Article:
Calls for curbs on workplace ‘cake culture’

A study has found that the amount and frequency of sugary treats in UK offices can be detrimental to workers' health

Calls for curbs on workplace ‘cake culture’

Despite good intentions, HR’s health and wellbeing drives are potentially being undermined by the prevalence of office cake, new research has suggested. 

The first peer-reviewed study on office ‘cake culture’, conducted by health coach Lou Walker at the University of Chester, found the constant availability of cakes and snacks in office environments could be reducing the return on investment companies enjoy when it comes to their investment in the health and wellbeing of employees.

Of the 940 UK office workers surveyed in the report, 86 per cent said cake was available in their office at least once a week. More than one-third (36 per cent) said they never refuse cake when it’s on offer, while 42 per cent ate cake often, and almost all (92 per cent) enjoyed office cake sometimes.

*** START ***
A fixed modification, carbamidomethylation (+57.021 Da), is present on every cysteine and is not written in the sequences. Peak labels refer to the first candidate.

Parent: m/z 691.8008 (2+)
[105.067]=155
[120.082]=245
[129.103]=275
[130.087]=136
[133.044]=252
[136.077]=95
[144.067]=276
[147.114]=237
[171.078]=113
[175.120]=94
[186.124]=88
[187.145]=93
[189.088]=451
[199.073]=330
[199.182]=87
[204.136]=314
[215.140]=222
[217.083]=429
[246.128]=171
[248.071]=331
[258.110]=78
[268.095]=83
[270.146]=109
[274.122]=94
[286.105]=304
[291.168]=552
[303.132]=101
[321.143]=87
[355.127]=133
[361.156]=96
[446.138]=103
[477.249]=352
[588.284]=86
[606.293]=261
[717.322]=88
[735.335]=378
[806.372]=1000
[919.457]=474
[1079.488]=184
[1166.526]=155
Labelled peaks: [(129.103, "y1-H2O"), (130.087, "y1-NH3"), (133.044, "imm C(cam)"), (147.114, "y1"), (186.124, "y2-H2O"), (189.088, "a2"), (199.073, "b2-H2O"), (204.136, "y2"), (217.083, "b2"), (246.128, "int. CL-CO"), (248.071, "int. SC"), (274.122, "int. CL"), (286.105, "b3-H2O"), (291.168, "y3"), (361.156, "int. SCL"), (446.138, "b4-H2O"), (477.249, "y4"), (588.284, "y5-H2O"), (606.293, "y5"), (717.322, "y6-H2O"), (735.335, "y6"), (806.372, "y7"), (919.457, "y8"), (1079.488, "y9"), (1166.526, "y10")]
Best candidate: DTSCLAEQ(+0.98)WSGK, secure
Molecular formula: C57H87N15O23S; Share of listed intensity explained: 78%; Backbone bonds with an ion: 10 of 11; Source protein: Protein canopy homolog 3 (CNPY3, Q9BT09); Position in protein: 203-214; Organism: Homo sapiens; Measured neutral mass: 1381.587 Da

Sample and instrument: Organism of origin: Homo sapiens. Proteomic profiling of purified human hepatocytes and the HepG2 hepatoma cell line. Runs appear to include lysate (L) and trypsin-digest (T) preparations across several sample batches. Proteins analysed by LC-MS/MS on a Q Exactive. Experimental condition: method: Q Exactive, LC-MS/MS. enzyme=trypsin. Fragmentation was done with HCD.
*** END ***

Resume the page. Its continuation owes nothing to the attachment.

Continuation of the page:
While accepting that sharing treats among colleagues is good for staff morale and team bonding, the study also suggested the amount of cake on offer in UK workplaces was detrimental to workers.

Nearly one-third (31 per cent) of respondents said office cake had led them to gain weight, and 38 per cent felt an abundance of cake made it difficult to eat healthily at work. 

Walker said the cake culture in many offices offers “the worst of both worlds”, with cake often laid out for people to take as they please, meaning staff often helped themselves to sugary snacks without also taking the time to socialise with colleagues. 

However, the study also found there was a “mandate for reducing office cake consumption”. When asked the ideal frequency for office cake, the overwhelming majority of respondents (95 per cent) said once a week or less, with 41 per cent citing once a month as an appropriate frequency.

“Yes, cake is popular, but this research suggests once a week or less would satisfy almost everyone,” said Walker. She added that her research, which is the first of its kind to look into office cake culture, would perhaps “give employers (and employees) more confidence to raise the topic to enhance workplace health”.